Network News

X My Profile
View More Activity

Nonprofits Seek Funding For Healthcare, Social Services

The Maryland Association of Nonprofit Organizations this afternoon tried to steer the attention of the state's lawmakers towards funding for health care and other social services.

The group released a report charging that even if lawmakers approve Gov. Martin O'Malley's plan to eliminate a budget deficit, the state will still be left with underfunded programs.

"Community programs and services are seriously underfunded," said Peter V. Berns, the association's executive director. "The government is falling short."

Henry W. Bogdan, public policy director at the Maryland Association of Nonprofit Organizations, said he hopes lawmakers discuss such programs in their debate over O'Malley's plan to close a budget shortfall projected to be at least $1.5 billion.

"There hasn't been any discussion in our minds of the other 'budget deficit,'" Bogdan said of the lack of state funding for social programs. "When will we deal with some of these needs?"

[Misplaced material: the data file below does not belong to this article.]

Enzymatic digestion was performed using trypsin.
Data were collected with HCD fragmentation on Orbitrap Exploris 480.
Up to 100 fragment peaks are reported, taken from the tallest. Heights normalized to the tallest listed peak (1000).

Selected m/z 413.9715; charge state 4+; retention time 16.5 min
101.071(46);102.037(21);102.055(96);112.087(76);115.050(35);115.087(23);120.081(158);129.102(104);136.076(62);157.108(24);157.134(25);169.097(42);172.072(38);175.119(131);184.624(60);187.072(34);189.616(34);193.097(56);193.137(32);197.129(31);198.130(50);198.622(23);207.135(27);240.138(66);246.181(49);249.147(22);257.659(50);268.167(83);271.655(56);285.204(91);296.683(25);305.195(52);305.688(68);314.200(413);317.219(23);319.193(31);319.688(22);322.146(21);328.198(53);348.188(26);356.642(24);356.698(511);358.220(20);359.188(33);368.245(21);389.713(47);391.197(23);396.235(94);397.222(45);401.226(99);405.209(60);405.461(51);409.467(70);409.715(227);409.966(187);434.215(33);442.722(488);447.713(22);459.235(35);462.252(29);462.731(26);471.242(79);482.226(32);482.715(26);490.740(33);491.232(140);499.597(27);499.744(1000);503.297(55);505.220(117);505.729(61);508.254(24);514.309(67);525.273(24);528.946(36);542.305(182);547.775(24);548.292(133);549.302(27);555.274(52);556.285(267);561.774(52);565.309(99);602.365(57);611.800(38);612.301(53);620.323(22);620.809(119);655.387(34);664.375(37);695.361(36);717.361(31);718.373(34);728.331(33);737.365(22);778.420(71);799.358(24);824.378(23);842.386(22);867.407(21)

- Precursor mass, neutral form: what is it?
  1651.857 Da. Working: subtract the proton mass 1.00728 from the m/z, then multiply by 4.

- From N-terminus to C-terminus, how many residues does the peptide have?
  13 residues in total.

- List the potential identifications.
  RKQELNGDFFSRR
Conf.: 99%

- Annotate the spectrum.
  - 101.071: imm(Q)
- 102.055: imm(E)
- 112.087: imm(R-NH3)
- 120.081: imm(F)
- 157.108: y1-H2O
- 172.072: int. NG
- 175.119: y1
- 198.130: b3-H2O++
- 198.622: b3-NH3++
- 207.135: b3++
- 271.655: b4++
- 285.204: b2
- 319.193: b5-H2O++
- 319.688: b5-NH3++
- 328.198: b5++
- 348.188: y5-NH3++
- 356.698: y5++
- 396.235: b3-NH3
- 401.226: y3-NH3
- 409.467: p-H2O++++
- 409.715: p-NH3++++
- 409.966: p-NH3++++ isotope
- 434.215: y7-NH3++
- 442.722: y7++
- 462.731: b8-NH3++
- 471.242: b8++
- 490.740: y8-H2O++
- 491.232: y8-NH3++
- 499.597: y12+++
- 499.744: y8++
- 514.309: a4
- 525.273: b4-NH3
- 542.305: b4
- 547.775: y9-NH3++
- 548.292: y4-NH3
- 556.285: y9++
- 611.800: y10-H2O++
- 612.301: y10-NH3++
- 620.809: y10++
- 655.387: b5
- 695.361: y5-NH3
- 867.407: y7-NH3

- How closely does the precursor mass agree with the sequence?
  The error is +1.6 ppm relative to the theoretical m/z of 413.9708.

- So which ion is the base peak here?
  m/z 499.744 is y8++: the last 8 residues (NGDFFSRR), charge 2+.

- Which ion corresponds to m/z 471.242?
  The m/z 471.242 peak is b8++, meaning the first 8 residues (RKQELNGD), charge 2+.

According to the group's report, titled "Left Behind in the Budget Debate," only 30 percent of Maryland's children on Medicaid get dental care each year. The report also says that more than 10,000 elderly Marylanders and more than 16,000 individuals with developmental disabilities are stuck on waiting lists for help at home.

Claire Whitbeck, of United Seniors of Maryland, spoke at this afternoon's press conference and said there is a "senior tsunami" in Maryland and caring for the state's growing senior population will require more state investment.

"I wouldn't want my grandmother to be on Medicaid in Maryland right now," Whitbeck said.
-- Philip Rucker

By  |  November 5, 2007; 2:30 PM ET
Categories:  General Assembly  
Save & Share:  Send E-mail   Facebook   Twitter   Digg   Yahoo Buzz   Del.icio.us   StumbleUpon   Technorati   Google Buzz   Previous: Coming Up In Maryland Politics
Next: Leventhal Home From The Hospital

Comments

I agree there is a senior tsunami--out of Montgomery County because of ever-increasing taxes. Let me quote a recent Blair Lee column: "During the last six years, Montgomery's population grew by 58,000 but only because births exceeded deaths by 49,000 and because 62,000 people from foreign nations immigrated to Montgomery. The number of Montgomery residents who left the county for other parts of the state and nation actually exceeded by 51,000, the number who moved into the county."

Posted by: Robin Ficker of Robin Realty | November 5, 2007 3:04 PM | Report abuse

The comments to this entry are closed.

 
 
RSS Feed
Subscribe to The Post

© 2010 The Washington Post Company